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87% of Canadians believe food prices rising faster than income: study

Over half of Canadians say they will have to change their habits to save money on food in 2020.

The vast majority of Canadians see the price of food increasing faster than their household income, researchers say.

In its end-of-year study, the Agri-Food Analytics Lab at Dalhousie University, working with Angus Reid, found that 87% of Canadians are concerned about rising food prices.

“Of those earning less than $50k per annum, 92% are concerned about food affordability, while 83% of Canadians earning more than $100k feel food prices are rising faster than their household income. The sentiment of not being able to afford food appears to be widespread across several demographics,” the study says.

Alberta and Quebec tied for the most concerned about food affordability, with 89% of people lacking confidence in their ability to pay for food in 2020.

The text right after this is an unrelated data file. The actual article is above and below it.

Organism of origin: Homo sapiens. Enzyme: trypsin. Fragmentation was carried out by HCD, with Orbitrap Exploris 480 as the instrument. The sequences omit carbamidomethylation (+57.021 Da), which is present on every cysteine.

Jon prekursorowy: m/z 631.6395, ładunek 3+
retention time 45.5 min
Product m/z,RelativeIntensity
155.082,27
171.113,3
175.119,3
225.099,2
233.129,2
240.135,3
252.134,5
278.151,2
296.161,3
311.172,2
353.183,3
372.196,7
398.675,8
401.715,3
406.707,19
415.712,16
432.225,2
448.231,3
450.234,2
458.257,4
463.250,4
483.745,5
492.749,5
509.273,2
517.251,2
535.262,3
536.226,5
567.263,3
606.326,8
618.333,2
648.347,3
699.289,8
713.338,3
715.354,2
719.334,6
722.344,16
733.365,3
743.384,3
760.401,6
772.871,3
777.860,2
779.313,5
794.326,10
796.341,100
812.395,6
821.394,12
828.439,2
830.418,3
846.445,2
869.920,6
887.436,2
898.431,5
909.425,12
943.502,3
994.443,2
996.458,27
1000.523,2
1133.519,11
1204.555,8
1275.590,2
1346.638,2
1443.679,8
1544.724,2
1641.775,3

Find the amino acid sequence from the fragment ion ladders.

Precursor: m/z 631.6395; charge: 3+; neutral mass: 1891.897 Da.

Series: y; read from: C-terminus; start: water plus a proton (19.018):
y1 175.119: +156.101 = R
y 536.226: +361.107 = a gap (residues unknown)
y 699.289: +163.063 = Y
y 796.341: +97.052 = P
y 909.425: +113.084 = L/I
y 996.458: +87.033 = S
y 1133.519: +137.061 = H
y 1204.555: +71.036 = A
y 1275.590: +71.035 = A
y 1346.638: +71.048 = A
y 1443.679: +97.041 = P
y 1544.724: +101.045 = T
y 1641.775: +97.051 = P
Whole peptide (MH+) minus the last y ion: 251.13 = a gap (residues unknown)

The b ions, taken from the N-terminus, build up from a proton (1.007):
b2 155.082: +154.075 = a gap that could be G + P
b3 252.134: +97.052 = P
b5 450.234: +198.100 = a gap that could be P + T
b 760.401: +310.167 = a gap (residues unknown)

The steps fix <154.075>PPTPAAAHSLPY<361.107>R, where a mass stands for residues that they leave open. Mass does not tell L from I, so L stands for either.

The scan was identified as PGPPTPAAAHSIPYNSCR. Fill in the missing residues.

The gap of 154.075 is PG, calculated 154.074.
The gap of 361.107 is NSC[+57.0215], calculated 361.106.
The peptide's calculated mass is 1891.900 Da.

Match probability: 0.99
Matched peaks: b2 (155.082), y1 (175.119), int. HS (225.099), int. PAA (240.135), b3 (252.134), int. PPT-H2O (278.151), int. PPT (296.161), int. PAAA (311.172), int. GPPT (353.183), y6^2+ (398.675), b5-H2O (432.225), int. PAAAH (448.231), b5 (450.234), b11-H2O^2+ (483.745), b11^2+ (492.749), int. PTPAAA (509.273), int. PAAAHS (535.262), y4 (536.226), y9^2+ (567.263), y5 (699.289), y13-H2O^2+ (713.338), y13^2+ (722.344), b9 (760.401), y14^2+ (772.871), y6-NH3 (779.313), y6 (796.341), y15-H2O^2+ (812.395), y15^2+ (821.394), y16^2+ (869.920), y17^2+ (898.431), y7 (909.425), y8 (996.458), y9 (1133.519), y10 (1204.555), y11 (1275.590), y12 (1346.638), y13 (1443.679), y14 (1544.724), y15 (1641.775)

Just over half of Canadians say they will have to change their habits to save money on food in 2020, with 60% saying they will have to eat at restaurants less.

Dalhousie and Guelph universities, in their recently-released Canada’s Food Price Report 2020, predicted that food prices could increase next year by 4%, or an average of $487 per person.

Overall, Canadians are leaving 2019 feeling less financially secure, with recent studies suggesting many feel increasingly anxious about 2020.

According to one recent poll, 56% of Canadians are worried about a possible recession in 2020. In October, Canada saw its highest number of insolvencies since the 2008 financial crisis, and in November the Canadian economy lost a staggering 71,000 jobs.

As a result of the current economic situation, younger Canadians in particular are finding themselves unable to afford the same things their parents did. A recent survey by tax and audit firm KPMG found that nearly half of millennials think buying a house is a “pipedream” for them.

“The combination of rising house prices, high levels of personal debt and annual incomes that are just a fraction of the cost of buying a home compared with their parents’ generation, is pushing the dream of home ownership out of reach for many millennials,” said KPMG partner Martin Joyce.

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